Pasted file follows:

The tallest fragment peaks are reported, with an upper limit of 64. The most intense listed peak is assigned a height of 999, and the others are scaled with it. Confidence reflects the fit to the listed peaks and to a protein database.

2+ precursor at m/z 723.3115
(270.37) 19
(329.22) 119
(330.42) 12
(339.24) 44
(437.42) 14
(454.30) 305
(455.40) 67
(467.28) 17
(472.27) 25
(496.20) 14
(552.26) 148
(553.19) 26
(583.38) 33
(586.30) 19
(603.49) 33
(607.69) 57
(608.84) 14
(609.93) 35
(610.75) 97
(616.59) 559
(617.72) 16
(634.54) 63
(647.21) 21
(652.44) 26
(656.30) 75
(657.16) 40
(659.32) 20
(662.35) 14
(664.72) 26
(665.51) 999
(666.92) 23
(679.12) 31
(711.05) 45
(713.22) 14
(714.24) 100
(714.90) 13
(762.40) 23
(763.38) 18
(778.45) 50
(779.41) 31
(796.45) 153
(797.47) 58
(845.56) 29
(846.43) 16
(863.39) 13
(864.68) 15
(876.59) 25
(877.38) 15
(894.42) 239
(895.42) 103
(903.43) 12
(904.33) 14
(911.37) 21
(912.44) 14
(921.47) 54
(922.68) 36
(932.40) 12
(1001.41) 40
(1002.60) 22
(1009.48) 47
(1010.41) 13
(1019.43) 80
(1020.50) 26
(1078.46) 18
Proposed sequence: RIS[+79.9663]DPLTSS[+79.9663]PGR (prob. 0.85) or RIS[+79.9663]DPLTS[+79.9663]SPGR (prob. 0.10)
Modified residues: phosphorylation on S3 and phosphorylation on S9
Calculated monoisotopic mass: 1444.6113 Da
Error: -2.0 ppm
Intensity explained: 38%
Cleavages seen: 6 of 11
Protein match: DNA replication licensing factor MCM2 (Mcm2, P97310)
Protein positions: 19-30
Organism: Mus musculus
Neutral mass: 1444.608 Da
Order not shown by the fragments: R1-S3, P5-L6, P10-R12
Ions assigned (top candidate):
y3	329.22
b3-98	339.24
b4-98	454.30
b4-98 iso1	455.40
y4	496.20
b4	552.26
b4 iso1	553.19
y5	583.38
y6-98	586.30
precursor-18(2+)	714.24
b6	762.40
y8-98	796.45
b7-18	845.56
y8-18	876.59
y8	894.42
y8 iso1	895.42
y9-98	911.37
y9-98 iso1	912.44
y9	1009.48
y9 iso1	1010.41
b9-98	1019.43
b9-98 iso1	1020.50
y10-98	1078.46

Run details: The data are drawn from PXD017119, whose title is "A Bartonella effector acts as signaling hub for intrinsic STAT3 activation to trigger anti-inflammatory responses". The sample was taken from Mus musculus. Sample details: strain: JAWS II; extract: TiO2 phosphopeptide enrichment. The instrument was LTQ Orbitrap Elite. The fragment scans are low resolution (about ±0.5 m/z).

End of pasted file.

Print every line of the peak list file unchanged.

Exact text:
The tallest fragment peaks are reported, with an upper limit of 64. The most intense listed peak is assigned a height of 999, and the others are scaled with it. Confidence reflects the fit to the listed peaks and to a protein database.

2+ precursor at m/z 723.3115
(270.37) 19
(329.22) 119
(330.42) 12
(339.24) 44
(437.42) 14
(454.30) 305
(455.40) 67
(467.28) 17
(472.27) 25
(496.20) 14
(552.26) 148
(553.19) 26
(583.38) 33
(586.30) 19
(603.49) 33
(607.69) 57
(608.84) 14
(609.93) 35
(610.75) 97
(616.59) 559
(617.72) 16
(634.54) 63
(647.21) 21
(652.44) 26
(656.30) 75
(657.16) 40
(659.32) 20
(662.35) 14
(664.72) 26
(665.51) 999
(666.92) 23
(679.12) 31
(711.05) 45
(713.22) 14
(714.24) 100
(714.90) 13
(762.40) 23
(763.38) 18
(778.45) 50
(779.41) 31
(796.45) 153
(797.47) 58
(845.56) 29
(846.43) 16
(863.39) 13
(864.68) 15
(876.59) 25
(877.38) 15
(894.42) 239
(895.42) 103
(903.43) 12
(904.33) 14
(911.37) 21
(912.44) 14
(921.47) 54
(922.68) 36
(932.40) 12
(1001.41) 40
(1002.60) 22
(1009.48) 47
(1010.41) 13
(1019.43) 80
(1020.50) 26
(1078.46) 18
Proposed sequence: RIS[+79.9663]DPLTSS[+79.9663]PGR (prob. 0.85) or RIS[+79.9663]DPLTS[+79.9663]SPGR (prob. 0.10)
Modified residues: phosphorylation on S3 and phosphorylation on S9
Calculated monoisotopic mass: 1444.6113 Da
Error: -2.0 ppm
Intensity explained: 38%
Cleavages seen: 6 of 11
Protein match: DNA replication licensing factor MCM2 (Mcm2, P97310)
Protein positions: 19-30
Organism: Mus musculus
Neutral mass: 1444.608 Da
Order not shown by the fragments: R1-S3, P5-L6, P10-R12
Ions assigned (top candidate):
y3	329.22
b3-98	339.24
b4-98	454.30
b4-98 iso1	455.40
y4	496.20
b4	552.26
b4 iso1	553.19
y5	583.38
y6-98	586.30
precursor-18(2+)	714.24
b6	762.40
y8-98	796.45
b7-18	845.56
y8-18	876.59
y8	894.42
y8 iso1	895.42
y9-98	911.37
y9-98 iso1	912.44
y9	1009.48
y9 iso1	1010.41
b9-98	1019.43
b9-98 iso1	1020.50
y10-98	1078.46

Run details: The data are drawn from PXD017119, whose title is "A Bartonella effector acts as signaling hub for intrinsic STAT3 activation to trigger anti-inflammatory responses". The sample was taken from Mus musculus. Sample details: strain: JAWS II; extract: TiO2 phosphopeptide enrichment. The instrument was LTQ Orbitrap Elite. The fragment scans are low resolution (about ±0.5 m/z).